And thus did a large portion of the American public miss out on something that we and the inscrutable, foreign they had in common all along: comfort food. Granted, Russian cooking isn't cheeseburgers and Bud longnecks, but to a large degree, the factory workers and housewives of Moscow were eating the same things we were serving in our own kitchens through the coldest days of the Cold War: fatty meat and potatoes swimming in butter; thick, hot soups; pickles; fried chicken and sour cream. The cooking of Russia -- the plain, common, everyday grub -- is as simple and comforting as any cuisine of solace. And, as with most comfort food, while it might be very, very bad for you, it makes you feel very good inside, regardless of whether you're eating to numb the pain of your Caddy being repossessed or to dim the memory of a mustachioed political opportunist repossessing your entire country.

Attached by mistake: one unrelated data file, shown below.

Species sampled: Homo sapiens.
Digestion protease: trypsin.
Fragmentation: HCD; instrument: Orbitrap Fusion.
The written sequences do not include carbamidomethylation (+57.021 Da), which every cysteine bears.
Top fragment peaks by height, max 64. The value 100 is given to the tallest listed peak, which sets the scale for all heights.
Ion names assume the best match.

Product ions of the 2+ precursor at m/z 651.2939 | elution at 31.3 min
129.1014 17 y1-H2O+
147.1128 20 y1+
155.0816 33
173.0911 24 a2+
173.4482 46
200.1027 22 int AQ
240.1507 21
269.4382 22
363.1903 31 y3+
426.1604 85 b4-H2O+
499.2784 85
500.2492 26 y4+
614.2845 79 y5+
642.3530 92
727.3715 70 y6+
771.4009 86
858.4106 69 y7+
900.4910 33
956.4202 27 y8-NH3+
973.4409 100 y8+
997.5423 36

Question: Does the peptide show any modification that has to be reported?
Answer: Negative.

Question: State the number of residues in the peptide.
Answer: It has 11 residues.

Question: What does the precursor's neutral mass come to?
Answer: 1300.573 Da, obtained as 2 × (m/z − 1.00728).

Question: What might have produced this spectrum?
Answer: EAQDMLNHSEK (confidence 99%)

But even if the food ultimately tastes familiar, just walking into Astoria Restaurant is a trip. Since the days of Yeltsin and perestroika, Astoria has occupied this space in the Russian Plaza at Leetsdale and Oneida, serving as a clubhouse for ex-pat Eastern Europeans trying to reconnect with their gastronomic roots. The front doors open onto a dark entryway, counters stacked with dusty Cyrillic newspapers and a perpetually unmanned and gloomy coat-check room. A second set of doors -- heavy, tooled in brass and set with sparkling cut-glass windows -- lead into the restaurant proper, but the disorienting weirdness doesn't end there. Step through these doors and it's like you accidentally took an Alice in Wonderland wrong turn that landed you at the Hyman Wyskowski bar mitzvah in the basement ballroom of a Decatur, Illinois, Holiday Inn circa 1978. The thirty-odd tables are draped in that kind of worn, pearlescent tablecloth you see only in hotel dining rooms, gone slightly gray from too many washings. The glasses (all stuffed with a red or white napkin teased out into a wilting rosette), plates and silver are the heavy-duty kind, selected for durability rather than style. The wallpaper has started to peel a little, the paint has begun to chip a little, and on the walls hang fading decorations in crepe and foil that you know were taped up a decade ago and forgotten.